The opening scenes inside the magnificent Mariinsky Theatre in St Petersburg set the tone here for a gorgeously saturated and vibrant looking transfer. A pity that the ballet and its over-lit stage had to start! Still, even through the slightly washed-out look that results, the colour is still obvious, the vibrancy is still obvious and the overall impression is still quite good. However, there are still a few problems with oversaturation here and there, most notably at 14:24 in the puppet's red cape and during the King Of The Mice scene, in the king's red cape. It is not really objectionable, but it does tend to draw the eye a little. It is also accompanied by some colour bleed which does not exactly help the situation too much either. The colours have some decent tone to them and the blacks have a real solidity to them that is rather pleasing.

    There does not appear to be any issue with MPEG artefacts in the transfer. I did not recall seeing any film-to-video artefacts in the transfer at all, and film artefacts were similarly noticeable by their absence.

    This is an RSDL formatted DVD with the layer change coming during the break between Act 1 and Act 2 at 57:29.

Video Ratings Summary
Sharpness
Shadow Detail
Colour
Grain/Pixelization
Film-To-Video Artefacts
Film Artefacts
Overall

Audio

    There are two soundtracks on the DVD, being an English Dolby Digital 5.1 soundtrack and an English Linear PCM 48/16 2.0 soundtrack. The concept of English is of course a notional one in an art form that is purely music and dance. I sampled both soundtracks on offer.

    The music comes up well in the transfer, and the marvellous score by Pyotr Tchaikovsky can generally be heard quite clearly in the transfer. However, the Dolby Digital 5.1 soundtrack is another example of the sound engineers having no idea whatsoever of what classical music is supposed to sound like.

    Unlike rock music, classical music does not have the need for heavy, artificial bass. It gets its bass quite naturally from the instruments, notably the lower register instruments like the double bass (funny that) and the percussion, most especially the kettle drum. In an overall score, these instruments give the bass sound very naturally and completely in proportion to the rest of the instruments. You would not know that from this recording. At times, this gets so much false resonance in the music that it sounds like a Boeing 707 rumbling overhead on take-off. The result is a complete mockery at times of the delightful score composed by Pyotr Tchaikovsky. The problem is especially noticed during the King Of The Mice scene (yes, I know it is a battle, but it does not need to be accompanied by the combined artillery of the Russian Army) and, of all things, during the climatic Dance Of The Flowers. Suffice it to say that at times the Dolby Digital 5.1 soundtrack is not a very natural sounding effort at all. Frankly, it would have been preferred if they had forgotten the bass channel altogether.

    Apart from the heavy-handed approach to the bass at times, the Dolby Digital 5.1 soundtrack is a decent if not especially memorable example of the art of surround encoding. Whilst there is clearly plenty of action in the surround channels, the lack of really noteworthy rear channel action is at times a little puzzling. I would have expected a little more encompassing sound than we actually have gotten here. Still, the higher bit rate gives the music plenty of space in which to bloom and I would cheerfully have forgiven all had the bass resonance problem not been an issue. There are no glitches or other noticeable blemishes in the soundtrack.

    The Linear PCM 48/16 2.0 soundtrack is another wonderful effort and this certainly sounds a mile better overall than the Dolby Digital soundtrack. Wonderfully clear, with not so much as an indication of any sort of blemish, if you want to truly hear the wonderful music you will need to indulge in this soundtrack. It is, by the way, the default soundtrack on the DVD.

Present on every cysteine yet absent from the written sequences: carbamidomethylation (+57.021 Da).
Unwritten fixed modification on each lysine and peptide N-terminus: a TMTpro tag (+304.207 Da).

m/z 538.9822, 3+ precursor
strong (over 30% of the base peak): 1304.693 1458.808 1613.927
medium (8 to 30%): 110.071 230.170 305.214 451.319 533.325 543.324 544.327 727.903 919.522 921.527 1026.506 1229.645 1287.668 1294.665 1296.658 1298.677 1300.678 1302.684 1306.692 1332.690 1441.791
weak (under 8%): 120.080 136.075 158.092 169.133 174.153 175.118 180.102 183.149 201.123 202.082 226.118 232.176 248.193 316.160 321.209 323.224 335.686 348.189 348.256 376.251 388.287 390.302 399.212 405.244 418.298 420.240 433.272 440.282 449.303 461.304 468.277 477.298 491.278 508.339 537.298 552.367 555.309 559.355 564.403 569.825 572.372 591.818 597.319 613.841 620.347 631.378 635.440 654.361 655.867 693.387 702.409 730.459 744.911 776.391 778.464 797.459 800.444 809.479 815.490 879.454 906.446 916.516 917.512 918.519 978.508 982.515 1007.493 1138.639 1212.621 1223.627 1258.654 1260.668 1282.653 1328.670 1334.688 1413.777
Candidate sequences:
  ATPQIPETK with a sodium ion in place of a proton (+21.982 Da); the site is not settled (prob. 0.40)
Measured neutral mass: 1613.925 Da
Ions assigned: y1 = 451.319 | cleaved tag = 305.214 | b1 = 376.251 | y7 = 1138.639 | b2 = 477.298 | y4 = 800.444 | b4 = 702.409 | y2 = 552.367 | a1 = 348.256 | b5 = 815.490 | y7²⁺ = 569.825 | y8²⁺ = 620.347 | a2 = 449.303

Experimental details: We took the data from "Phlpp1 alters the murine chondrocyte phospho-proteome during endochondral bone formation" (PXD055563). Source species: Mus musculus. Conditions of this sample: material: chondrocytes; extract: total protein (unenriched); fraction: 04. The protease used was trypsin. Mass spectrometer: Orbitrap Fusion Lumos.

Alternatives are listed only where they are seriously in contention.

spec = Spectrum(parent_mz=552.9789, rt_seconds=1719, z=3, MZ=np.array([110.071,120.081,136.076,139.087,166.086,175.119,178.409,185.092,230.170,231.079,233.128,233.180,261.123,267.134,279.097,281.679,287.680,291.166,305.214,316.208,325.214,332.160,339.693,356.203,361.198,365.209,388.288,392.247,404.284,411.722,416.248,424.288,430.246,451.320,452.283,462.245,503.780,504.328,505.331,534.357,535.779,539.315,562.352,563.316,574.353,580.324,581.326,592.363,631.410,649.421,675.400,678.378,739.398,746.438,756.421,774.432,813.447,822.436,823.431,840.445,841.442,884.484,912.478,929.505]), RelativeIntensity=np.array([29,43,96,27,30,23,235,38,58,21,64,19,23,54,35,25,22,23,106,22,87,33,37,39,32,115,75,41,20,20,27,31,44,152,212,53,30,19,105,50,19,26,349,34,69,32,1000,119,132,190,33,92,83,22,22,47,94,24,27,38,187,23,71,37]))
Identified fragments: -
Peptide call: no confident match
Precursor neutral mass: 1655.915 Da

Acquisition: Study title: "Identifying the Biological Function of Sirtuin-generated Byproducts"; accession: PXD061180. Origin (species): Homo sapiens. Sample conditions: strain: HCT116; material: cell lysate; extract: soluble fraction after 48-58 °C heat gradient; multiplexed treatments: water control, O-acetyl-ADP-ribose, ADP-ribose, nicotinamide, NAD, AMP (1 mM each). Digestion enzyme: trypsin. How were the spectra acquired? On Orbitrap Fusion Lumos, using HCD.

Audio Ratings Summary
Dialogue
Audio Sync
Clicks/Pops/Dropouts
Surround Channel Use
Subwoofer
Overall

Extras

    Apart from a reasonably decent booklet, there is nothing else on offer on the DVD. This depressingly seems to be the norm with opera/ballet DVDs from this source.

Menu

    Since the DVD starts straight in to the ballet, it is only when it gets to the end and heads to the menu that you know it is there. And since it has little to do, other than audio selection and direct access to the start of each Act, there really is not much point knowing it is there.

Booklet

    Whilst it provides a track listing and a modest synopsis and brief history of the ballet, the lack of any additional information on either the performers or the composer is disappointing.

R4 vs R1

NOTE: To view non-R4 releases, your equipment needs to be multi-zone compatible and usually also NTSC compatible.

    Since this is an all-Region coded NTSC DVD, it seems reasonable to assume that this is the same as the Region 1 release in every way.

Summary

    Pyotr Tchaikovsky's The Nutcracker is, like the earlier reviewed Swan Lake, a good "beginner's" ballet. Unlike the earlier effort though, this does not contain extremely well-known dancers. On the flip side of that, this is a much better-looking transfer than the earlier ballet. Still, it remains anything but perfect and the Dolby Digital audio transfer pretty much makes a mockery of Tchaikovsky's delightful music. Overall, I would have to say that this is a disappointment and I would suggest that unless you really need a Nutcracker right now, it might be prudent to see what else might appear over the short term on Region 4 DVD. I would have to think that a better effort than this is available somewhere.

Ratings (out of 5)

Video
Audio
Extras
Plot
Overall

© Ian Morris (Biological imperfection run amok)
Monday, August 06, 2001
Review Equipment
DVDPioneer DV-515, using S-Video output
DisplaySony Trinitron Wega (80cm). Calibrated with Video Essentials. This display device is 16x9 capable.
Audio DecoderBuilt in to amplifier/receiver. Calibrated with Video Essentials.
AmplificationYamaha RXV-795
SpeakersEnergy Speakers: centre EXLC; left and right C-2; rears EXLR; and subwoofer ES-12XL